This morning, the Supreme Court of the United States held that the First Amendment of the U.S. Constitution prohibits a public-employee union from collecting an agency fee from home-care workers who do not want to join or support the union. According to the majority opinion, which Justice Alito wrote in a 5-to-4 decision, the Court’s holding reaffirmed “the bedrock principle that, except perhaps in the rarest of circumstances, no person in this country may be compelled to subsidize speech by a third party that he or she does not wish to support.” Harris v. Quinn, No. 11–681, Supreme Court of the United States (June 30, 2014).
The Illinois “Fair Share” Provision
The Home Services Program of the Illinois Department of Human Services—known as the “Rehabilitation Program”—allows participants to hire a “personal assistant” to provide home care services to individuals who are unable to live in their own homes without assistance and are unable to afford the expense of in-home care. The federal Medicaid program funds state-run programs such as the Rehabilitation Program in Illinois.
Illinois law establishes an employer-employee relationship between the care provider and care recipient and explicitly states that the person receiving home care “shall be the employer of the [personal assistant].” The law further clarifies that the state will not have control over the employment relationship, which is completely the responsibility of the care recipient. Nevertheless, the state, funded by the Medicaid program, pays the personal assistants’ salaries.
The Illinois Public Labor Relations Act (PLRA), which permits state employees to unionize, includes a “fair share” agency-fee provision that requires nonunion members of a bargaining unit to pay a fee to the union. In 2003, the Illinois legislature amended the PLRA to declare that personal assistants are state employees for purposes of the PLRA alone. Subsequently, the personal assistants voted in favor of a union, the SEIU Healthcare Illinois & Indiana (SEIU–HII), to serve as their exclusive representative.
In 2010 a group of personal assistants under the Rehabilitation Program filed a lawsuit seeking to enjoin the enforcement of the fair share provision and a declaration that the PLRA violates the First Amendment by requiring personal assistants to pay a fee to a union that they do not support. The federal district court dismissed the case and the Seventh Circuit Court of Appeals affirmed the dismissal on the basis of the Supreme Court’s 1977 decision in Abood v. Detroit Board of Education. According to the Seventh Circuit, the care recipients and the state were joint employers of the personal assistants. The Supreme Court of the United States agreed to hear the case to resolve “the important First Amendment questions” that arise from state laws that deem personal assistants to be state employees for the purposes of unionization and the assessment of fair share fees.
The Supreme Court’s Decision
The Court began its analysis with a lengthy discussion of the import and reach of Abood, which held that state employees who choose not to join public-sector unions may nevertheless be compelled to pay agency fees to support union work that is related to the collective bargaining process. Finding the 1977 Court’s analysis in Abood to be questionable, this Court refused to extend its holding to the personal assistants in this case, who, according to the Court, were not “full-fledged” public employees. In arriving at this conclusion, the Court relied on the fact that under the PLRA, personal assistants are public employees only for the purpose of collective bargaining. Moreover, the majority opinion stressed that the state does not control most aspects of the employment relationship between the care recipients and providers and that the personal assistants were not entitled to most of the rights and benefits enjoyed by state employees in Illinois.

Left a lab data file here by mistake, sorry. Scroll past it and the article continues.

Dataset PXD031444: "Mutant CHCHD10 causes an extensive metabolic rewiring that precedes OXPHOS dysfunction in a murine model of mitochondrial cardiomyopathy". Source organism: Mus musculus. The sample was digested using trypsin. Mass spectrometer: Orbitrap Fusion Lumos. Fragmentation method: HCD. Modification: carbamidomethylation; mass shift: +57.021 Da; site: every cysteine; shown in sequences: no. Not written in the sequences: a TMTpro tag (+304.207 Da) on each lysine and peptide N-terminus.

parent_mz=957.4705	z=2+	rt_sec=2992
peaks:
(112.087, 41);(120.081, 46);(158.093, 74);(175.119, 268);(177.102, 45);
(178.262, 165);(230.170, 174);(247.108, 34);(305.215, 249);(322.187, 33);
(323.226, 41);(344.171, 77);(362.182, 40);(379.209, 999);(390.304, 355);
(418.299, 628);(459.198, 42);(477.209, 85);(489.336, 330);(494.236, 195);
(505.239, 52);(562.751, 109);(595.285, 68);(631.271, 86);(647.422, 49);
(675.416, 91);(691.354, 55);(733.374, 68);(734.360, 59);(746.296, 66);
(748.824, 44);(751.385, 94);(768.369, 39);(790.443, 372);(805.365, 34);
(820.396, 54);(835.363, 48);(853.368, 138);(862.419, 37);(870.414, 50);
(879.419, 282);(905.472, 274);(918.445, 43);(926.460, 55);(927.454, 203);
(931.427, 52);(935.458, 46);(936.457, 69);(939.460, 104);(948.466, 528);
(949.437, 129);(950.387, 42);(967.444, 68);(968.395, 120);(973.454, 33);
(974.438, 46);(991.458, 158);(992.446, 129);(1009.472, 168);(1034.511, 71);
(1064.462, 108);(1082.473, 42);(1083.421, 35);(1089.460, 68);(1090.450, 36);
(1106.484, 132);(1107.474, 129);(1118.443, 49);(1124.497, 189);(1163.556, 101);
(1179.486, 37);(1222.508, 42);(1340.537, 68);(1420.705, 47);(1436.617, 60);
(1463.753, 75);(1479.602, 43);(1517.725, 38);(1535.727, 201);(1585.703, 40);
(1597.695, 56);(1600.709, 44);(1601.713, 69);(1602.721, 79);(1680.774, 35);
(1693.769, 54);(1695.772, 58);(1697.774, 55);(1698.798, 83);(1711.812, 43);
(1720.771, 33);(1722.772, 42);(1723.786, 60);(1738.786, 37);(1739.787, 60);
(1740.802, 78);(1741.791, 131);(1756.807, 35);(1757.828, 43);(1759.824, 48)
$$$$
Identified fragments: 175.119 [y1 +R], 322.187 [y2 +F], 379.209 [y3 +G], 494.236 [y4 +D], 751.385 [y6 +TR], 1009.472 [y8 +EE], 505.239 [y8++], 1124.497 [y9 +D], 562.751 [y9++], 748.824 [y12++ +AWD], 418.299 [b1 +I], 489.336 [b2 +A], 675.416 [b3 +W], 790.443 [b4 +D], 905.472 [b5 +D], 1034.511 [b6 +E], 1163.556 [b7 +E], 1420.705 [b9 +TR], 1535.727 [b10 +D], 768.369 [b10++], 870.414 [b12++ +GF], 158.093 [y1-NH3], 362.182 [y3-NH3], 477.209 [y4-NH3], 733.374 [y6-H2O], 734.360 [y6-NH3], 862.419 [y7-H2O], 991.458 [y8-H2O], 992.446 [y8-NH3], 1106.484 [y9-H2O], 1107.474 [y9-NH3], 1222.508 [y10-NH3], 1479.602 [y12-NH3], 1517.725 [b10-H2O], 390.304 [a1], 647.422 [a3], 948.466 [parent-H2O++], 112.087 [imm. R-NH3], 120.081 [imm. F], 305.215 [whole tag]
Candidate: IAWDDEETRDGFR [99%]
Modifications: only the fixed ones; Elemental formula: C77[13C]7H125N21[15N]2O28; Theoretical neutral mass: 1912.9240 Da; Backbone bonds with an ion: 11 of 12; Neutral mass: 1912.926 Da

After finding that Abood is confined only to full-fledged state employees, the Court analyzed the constitutionality of the PLRA’s fair share fees provision. In short, the Court concluded that the interests furthered by the agency fee provision were insufficient to overcome the personal assistants’ “right not to be forced to contribute to the union, with which they broadly disagree.” For the agency-fee provision to pass First Amendment scrutiny, the Court ruled, it must have been shown that “the cited benefits for personal assistants could not have been achieved if the union had been required to depend for funding on the dues paid by those personal assistants who chose to join.” In the absence of this showing, the Court concluded that the First Amendment prohibits the collection of an agency fee from personal assistants in the Rehabilitation Program who do not want to join or support the union.
While the workers at issue in Harris v. Quinn were challenging an Illinois law, the Court started its majority opinion by noting that almost every state has implemented a similar rehabilitation program. The “partial-public” or “quasi-public” employees (as the Supreme Court referred to them) who participate in these programs are in positions to challenge their own states’ collections of fair share fees. After the decision in Harris v. Quinn, though, any such challenge would depend on an employment arrangement that is similar to the one found here—in which the care recipient is the employer who sets nearly all the terms and conditions of employment.